At the end of the day, interest rates are just one piece of the puzzle when finding your ideal home for the long term. While mortgage rates do impact affordability, you also deserve to feel excited about and comfortable in the property and area as well. Don’t let friends panicking over rate shifts rush your process.

Take your time exploring all options until you find “the one” that checks all your boxes. That way you’ll have no regrets in either direction. Mortgage rates might rise and fall in cycles, but your needs and lifestyle remain more constant. So focus on those first rather than getting distracted by changing rates.

Tips For “Marrying the House” First In Your Home Search

If you embrace this “marry the house” mindset but aren’t sure how to apply it practically in your search process, here are some top tips:

Make a Must-Have List

Don’t just vaguely look at homes and wait for one to emotionally “wow” you. Sit down and make a tangible list of your absolute must-haves (square footage, yard, garage, etc), nice-to-have features, and total dealbreakers. This keeps you focused only on options that fit your needs.

Get Pre-Approved First

Before setting foot into open houses, get pre-qualified or even better pre-approved for a mortgage. This gives you an accurate budget range so you don’t fall in love with homes way outside what you can realistically afford and qualify for no matter the rates.

Attend Open Houses Strategically

Don’t just attend open houses randomly because they’re convenient. Plot out which neighborhoods and home types (ranch, colonial, etc) could best match your list and intentionally visit those first. Going in with clear intent makes it easier to identify “the one”.

Envision Yourself Living There

As you tour homes, picture yourself actually living there full time. Can you see your furniture fitting the space? Your kids playing happily in the yard? Your cars parked in the garage? Envisioning daily life helps you gauge if it feels like home.

Meticulously Assess Condition

Don’t let emotions cloud judgement over or minimize issues observable with the house itself. Carefully go room to room and inspect floors, walls, fixtures, appliances etc. Make thorough notes so you know what you might be getting into from a repair perspective.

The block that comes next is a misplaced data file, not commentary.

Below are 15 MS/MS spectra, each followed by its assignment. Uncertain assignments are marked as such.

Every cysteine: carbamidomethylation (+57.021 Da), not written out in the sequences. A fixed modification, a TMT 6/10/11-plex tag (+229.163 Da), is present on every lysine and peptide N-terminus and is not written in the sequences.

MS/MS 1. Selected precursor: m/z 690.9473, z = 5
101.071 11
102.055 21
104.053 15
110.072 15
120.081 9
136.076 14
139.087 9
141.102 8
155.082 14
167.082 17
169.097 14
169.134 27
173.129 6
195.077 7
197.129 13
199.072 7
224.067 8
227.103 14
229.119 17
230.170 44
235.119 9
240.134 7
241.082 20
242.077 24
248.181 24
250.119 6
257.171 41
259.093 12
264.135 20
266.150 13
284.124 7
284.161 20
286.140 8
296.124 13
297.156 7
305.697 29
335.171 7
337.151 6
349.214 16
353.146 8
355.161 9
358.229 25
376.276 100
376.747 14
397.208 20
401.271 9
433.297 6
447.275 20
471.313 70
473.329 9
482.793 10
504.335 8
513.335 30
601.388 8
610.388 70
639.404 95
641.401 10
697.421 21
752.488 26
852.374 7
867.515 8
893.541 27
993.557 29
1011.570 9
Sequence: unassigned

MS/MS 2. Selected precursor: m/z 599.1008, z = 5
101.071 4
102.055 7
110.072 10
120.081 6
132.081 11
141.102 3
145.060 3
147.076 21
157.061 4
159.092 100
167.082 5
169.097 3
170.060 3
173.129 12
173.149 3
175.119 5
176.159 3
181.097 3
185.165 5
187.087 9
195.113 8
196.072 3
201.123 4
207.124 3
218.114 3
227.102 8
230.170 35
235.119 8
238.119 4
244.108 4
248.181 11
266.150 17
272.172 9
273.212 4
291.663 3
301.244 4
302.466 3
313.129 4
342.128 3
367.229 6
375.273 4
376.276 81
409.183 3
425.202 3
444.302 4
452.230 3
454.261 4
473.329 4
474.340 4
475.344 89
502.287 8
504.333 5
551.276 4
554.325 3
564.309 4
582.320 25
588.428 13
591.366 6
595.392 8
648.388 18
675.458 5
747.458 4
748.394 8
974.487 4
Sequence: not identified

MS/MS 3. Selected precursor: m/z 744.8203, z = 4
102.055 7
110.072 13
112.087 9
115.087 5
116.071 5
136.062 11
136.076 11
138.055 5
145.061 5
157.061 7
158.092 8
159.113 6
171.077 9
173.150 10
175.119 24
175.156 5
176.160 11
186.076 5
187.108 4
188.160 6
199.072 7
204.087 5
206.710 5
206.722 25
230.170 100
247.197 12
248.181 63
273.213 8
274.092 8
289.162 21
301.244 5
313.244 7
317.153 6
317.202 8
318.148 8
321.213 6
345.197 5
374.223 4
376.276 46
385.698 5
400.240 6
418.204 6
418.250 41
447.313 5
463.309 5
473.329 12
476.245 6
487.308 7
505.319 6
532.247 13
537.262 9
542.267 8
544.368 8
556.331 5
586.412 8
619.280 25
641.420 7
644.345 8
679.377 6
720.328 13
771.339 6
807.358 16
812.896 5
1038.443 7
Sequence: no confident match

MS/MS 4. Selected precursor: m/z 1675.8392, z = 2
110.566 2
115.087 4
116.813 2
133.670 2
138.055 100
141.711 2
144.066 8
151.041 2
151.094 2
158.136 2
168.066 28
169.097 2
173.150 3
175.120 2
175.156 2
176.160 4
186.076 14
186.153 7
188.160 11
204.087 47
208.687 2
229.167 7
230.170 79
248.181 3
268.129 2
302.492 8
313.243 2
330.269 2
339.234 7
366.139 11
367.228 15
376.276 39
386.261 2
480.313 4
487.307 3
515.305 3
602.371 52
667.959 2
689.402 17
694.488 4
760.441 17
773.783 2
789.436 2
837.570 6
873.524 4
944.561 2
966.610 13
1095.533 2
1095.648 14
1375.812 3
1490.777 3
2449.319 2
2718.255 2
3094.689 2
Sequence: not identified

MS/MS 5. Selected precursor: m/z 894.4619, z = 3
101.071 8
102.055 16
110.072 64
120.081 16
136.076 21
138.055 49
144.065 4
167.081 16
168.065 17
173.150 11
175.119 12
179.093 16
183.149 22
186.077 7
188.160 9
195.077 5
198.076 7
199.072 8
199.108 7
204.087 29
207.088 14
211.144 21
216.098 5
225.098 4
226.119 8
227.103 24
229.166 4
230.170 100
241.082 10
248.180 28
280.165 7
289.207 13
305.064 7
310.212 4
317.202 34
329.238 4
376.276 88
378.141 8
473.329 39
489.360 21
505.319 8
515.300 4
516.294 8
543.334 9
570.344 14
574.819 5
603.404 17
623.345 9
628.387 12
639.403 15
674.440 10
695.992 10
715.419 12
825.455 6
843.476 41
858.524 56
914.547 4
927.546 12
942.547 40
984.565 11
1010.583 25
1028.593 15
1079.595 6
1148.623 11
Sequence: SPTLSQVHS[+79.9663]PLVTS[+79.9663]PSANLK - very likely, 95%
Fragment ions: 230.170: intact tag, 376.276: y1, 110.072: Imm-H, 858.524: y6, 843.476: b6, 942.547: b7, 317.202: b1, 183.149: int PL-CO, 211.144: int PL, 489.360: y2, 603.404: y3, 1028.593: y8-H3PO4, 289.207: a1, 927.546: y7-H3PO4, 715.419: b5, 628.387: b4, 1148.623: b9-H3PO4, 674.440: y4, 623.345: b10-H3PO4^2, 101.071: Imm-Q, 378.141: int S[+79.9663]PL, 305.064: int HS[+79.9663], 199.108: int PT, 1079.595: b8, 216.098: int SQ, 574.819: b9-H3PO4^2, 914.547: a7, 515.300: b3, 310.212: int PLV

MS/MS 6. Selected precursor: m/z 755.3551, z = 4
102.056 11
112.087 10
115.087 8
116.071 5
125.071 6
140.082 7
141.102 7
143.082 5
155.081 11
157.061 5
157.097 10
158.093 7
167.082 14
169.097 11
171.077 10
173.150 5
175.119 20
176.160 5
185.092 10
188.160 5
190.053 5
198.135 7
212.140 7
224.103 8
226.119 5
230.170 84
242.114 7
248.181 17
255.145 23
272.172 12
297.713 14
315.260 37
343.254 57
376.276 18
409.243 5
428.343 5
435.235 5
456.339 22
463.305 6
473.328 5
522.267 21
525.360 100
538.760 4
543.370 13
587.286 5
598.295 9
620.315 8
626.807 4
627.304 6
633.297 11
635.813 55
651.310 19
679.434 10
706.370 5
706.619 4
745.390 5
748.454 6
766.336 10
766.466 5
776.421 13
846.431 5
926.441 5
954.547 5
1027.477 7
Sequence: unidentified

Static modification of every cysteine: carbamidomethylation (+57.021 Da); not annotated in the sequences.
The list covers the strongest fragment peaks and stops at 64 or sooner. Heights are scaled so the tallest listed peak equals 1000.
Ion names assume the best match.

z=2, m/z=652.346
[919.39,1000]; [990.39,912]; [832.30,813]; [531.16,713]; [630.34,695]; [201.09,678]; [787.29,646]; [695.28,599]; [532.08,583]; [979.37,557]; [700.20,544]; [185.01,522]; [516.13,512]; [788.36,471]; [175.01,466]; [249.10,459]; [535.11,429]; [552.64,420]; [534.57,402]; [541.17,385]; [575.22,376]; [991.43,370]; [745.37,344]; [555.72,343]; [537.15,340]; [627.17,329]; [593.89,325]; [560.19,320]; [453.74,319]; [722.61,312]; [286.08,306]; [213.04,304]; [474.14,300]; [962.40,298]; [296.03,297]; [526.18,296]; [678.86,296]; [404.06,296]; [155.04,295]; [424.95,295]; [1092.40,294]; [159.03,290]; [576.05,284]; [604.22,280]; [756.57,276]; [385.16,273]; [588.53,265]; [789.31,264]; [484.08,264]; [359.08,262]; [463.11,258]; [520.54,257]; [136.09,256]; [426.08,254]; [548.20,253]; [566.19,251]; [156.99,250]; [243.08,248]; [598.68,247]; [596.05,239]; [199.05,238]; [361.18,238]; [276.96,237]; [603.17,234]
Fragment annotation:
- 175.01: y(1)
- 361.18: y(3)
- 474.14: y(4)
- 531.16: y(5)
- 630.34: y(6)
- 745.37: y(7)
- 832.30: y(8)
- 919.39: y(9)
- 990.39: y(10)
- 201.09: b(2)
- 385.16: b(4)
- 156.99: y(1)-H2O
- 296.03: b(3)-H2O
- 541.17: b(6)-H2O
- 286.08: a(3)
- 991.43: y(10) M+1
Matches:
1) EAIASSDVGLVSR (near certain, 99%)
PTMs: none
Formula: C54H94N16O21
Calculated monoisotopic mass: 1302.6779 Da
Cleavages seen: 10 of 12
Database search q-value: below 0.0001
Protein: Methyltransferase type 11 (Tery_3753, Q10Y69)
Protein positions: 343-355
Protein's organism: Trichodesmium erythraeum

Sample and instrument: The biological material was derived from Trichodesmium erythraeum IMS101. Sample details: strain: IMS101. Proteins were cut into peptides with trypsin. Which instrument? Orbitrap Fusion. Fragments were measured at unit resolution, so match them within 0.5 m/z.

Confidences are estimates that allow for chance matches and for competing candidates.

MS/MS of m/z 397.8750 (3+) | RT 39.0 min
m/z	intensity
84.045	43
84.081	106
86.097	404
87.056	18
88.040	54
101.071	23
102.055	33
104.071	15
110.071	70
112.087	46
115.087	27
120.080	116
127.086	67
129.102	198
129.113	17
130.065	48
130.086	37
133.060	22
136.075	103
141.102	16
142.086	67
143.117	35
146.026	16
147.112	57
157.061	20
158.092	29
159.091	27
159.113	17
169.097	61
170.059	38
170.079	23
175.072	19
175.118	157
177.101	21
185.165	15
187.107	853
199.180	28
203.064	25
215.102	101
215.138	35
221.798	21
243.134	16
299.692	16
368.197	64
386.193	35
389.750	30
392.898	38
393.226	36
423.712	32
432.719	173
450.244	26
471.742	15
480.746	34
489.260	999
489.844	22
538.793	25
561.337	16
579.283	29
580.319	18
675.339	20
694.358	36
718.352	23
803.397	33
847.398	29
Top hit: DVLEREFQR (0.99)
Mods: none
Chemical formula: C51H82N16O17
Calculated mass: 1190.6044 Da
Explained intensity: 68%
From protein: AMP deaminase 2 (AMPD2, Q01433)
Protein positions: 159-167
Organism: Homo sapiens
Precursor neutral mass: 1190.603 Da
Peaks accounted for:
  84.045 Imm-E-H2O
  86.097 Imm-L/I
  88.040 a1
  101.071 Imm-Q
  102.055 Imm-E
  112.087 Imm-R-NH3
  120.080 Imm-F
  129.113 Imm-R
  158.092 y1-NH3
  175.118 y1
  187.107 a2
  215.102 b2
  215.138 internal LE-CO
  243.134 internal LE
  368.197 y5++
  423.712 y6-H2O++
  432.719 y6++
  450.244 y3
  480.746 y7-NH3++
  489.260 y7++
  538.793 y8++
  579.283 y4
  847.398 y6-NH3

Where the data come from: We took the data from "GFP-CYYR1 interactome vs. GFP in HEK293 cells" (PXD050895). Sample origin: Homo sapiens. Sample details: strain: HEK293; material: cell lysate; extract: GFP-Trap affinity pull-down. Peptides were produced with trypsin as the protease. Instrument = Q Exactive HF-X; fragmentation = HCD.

Ask About Potential Changes

If you love a home but think “if only the kitchen was open concept…” ask your realtor if changes like knocking down walls are feasible. Some layout tweaks can make a world of difference in livability.

Why Interest Rates Shouldn’t Hold Your Home Search Hostage

As established so far, prioritizing emotional fit, lifestyle needs, and budget over interest rate trends is key in homebuying. But why is letting rate shifts dictate your timeline and search scope so risky in the first place?

Rates Are Impossible to Accurately Predict Long Term

Experts can guess if rates seem generally on an uphill or downhill slope in coming months. But no one, even economist specialists, can say with certainty where floating mortgage rates will land in the years during which you’ll pay back a 30-year home loan.

Too many global factors from inflation to employment rates to supply chain ripples impact lending markets. So obsessing over short term rate changes is pointless when no one knows where they’ll end up long term anyway. You might rush to buy avoiding impending rate hikes that reverse course in 6 months.

Monthly Payment Isn’t All That Changes with Rates

Yes, locking lower rates reduce the total interest paid over a mortgage term to keep payments lower. But rates dropping or rising slightly doesn’t make a home radically more or less affordable by monthly payment alone.

As rates rise, home prices may adjust downward accordingly over months so buyers can still afford similar monthly payments. Higher rate offers might expect bigger down payments as well.

So constantly monitoring rate changes rarely gives an accurate picture of true affordability. Don’t let friends freaking out over a 0.5% rate jump scare you. Look at current home prices and total purchase power.

Preapprovals Buffer You From Rapid Changes

If you’re anxious rising rates during your home search might price you out, get preapproved instead of prequalified. Preapprovals guarantee you a specific rate for 60-90 days typically.

So if you have an offer accepted on a home within that window, you lock your rate in despite market movements in the meantime. This prevents you from getting priced out mid-search.

The preapproval letter also shows sellers you’re qualified and ready to move quickly. So don’t panic if rates rise or fall a bit during your process if already preapproved.

Alternate Mortgage Types Offer Stability

Outside of typical fixed 30-year mortgages tied to fluctuating market rates, some home loan options can protect you from rising rates if that’s a top concern.

For example, ARMs (adjustable-rate mortgages) offer very low fixed rates for the first 5-7 years so payments stay steady. Or try government-backed VA, USDA or FHA loans upholding consistent rate caps as market rates change.

If protection from unpredictable rate jumps matters most, explore alternate mortgage avenues rather than letting market shifts rush your timeline before you find the perfect house.

How to Handle “The One” Appearing After Locking a Rate

How to Handle “The One” Appearing After Locking a Rate

Okay, so clearly “marry the house, date the rate” suggests you focus on getting the home of your dreams first before worrying about rate locks and timing.

But what if the reverse happens and you proactively lock a great rate, feeling ready to finalize a purchase…then suddenly find your absolute dream home after the fact?

This can spark quite the financial dilemma, especially if market rates have risen substantially since you locked your rate on the previous home. Do you:

  • Stick with the original house and loan to keep the lower rate?
  • Bail on the initial house and purchase “the one” at higher rates?